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HSBC to launch custody services for tokenized securities

HSBC is the largest bank in Europe by total assets.

Nicolas Economou | Nurphoto | Getty Images

HSBC on Wednesday announced it will offer custody services for tokenized securities, making the British bank the latest major institution to embrace digital assets.

HSBC is using technology from Swiss crypto custody firm Metaco, which was recently acquired by blockchain startup Ripple, to store bonds and other securities.

In a press release, the bank said that the service would complement its HSBC Orion platform for issuing digital assets, as well as a recently-launched offering for tokenized physical gold.

Metaco will use HSBC’s Harmonize, the bank’s platform for institutions, which “helps unify security and management of digital asset operations,” according to HSBC.

HSBC is the latest institution to embrace digital asset custody, after U.S. banking giant BNY Mellon announced a similar move in 2021.

Tokenized securities are effectively regulated assets, like bonds and equities, in the form of tokens issued on a blockchain.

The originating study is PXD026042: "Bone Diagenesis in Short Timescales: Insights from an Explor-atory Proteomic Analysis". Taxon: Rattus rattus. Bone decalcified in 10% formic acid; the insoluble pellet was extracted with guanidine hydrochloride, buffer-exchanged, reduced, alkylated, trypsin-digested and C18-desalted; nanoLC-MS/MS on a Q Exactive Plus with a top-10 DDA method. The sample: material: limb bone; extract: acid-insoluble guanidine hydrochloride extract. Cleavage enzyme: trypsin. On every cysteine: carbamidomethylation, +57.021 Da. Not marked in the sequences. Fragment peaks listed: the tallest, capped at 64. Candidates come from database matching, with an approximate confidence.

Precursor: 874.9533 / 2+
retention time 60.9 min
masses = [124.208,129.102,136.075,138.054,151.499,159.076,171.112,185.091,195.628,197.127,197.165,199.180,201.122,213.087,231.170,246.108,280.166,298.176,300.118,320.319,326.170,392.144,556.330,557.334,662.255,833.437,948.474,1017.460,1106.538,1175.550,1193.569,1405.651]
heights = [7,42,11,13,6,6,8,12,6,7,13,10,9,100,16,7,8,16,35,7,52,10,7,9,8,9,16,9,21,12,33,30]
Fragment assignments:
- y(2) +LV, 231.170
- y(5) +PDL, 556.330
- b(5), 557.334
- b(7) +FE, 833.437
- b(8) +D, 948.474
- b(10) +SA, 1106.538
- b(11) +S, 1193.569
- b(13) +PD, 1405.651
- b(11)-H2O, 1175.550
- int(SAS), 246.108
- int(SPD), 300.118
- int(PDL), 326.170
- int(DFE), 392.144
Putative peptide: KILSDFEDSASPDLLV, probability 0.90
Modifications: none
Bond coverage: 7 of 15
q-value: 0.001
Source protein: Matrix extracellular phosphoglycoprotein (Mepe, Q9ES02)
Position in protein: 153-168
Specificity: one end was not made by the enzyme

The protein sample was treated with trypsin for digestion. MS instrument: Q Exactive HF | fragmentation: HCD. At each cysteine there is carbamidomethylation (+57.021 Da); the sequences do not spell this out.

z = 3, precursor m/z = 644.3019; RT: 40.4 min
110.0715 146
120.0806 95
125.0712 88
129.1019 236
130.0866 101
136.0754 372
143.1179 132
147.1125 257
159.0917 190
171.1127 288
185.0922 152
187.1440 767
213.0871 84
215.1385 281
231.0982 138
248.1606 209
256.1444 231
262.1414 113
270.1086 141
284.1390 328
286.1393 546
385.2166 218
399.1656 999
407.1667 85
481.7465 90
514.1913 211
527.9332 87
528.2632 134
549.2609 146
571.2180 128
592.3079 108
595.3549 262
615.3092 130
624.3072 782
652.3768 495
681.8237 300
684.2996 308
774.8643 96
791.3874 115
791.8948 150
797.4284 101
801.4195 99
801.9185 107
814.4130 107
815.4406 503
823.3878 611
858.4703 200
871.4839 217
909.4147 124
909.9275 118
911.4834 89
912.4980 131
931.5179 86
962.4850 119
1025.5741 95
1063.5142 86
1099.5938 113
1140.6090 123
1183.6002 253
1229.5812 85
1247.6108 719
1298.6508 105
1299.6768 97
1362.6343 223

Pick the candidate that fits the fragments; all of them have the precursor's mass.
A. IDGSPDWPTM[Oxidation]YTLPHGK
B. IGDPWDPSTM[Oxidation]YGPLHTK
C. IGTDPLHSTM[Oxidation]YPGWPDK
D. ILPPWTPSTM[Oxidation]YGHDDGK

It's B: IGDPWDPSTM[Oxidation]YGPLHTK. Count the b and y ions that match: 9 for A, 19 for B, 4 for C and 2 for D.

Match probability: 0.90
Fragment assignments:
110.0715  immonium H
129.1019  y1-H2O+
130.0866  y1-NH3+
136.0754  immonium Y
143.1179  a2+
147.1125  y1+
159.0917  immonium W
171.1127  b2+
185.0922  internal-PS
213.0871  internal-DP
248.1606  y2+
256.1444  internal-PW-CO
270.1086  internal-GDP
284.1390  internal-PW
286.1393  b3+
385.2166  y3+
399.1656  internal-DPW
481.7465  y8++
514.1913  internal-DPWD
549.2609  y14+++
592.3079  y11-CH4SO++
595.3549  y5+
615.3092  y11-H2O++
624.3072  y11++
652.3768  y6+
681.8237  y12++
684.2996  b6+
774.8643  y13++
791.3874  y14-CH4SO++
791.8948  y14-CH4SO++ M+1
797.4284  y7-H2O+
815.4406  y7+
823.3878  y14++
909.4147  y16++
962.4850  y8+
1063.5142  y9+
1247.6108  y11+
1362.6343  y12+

In turn, a blockchain can be considered a shared ledger on which assets are recorded digitally. The technology served as the foundation upon which bitcoin was built, but its applications in the banking world are very different to those of bitcoin and other cryptocurrencies.

In the case of banks, these institutions are leveraging blockchain for payments, trading, and other purposes, often without a digital token being involved. Banks are finding utility in tokens by digitizing equities, bonds and other assets.

HSBC is “seeing increasing demand for custody and fund administration of digital assets from asset managers and asset owners, as this market continues to evolve,” Zhu Kuang Lee, chief digital, data and innovation officer for securities services at HSBC, said in a statement.

Metaco CEO Adrien Treccani told CNBC via email that the partnership reinforces “continued momentum working with top tier financial institutions.”

“Financial institutions are ready to scale digital assets pilots to real use cases around custody, issuance, trading and settlement of tokenized assets, and in so doing, unlocking economic benefits and new revenue streams.”

It marks another step from HSBC toward embracing digital assets. The bank, which holds about $3 trillion in assets globally, already lets its Hong Kong clients trade in bitcoin and ether exchange-traded funds.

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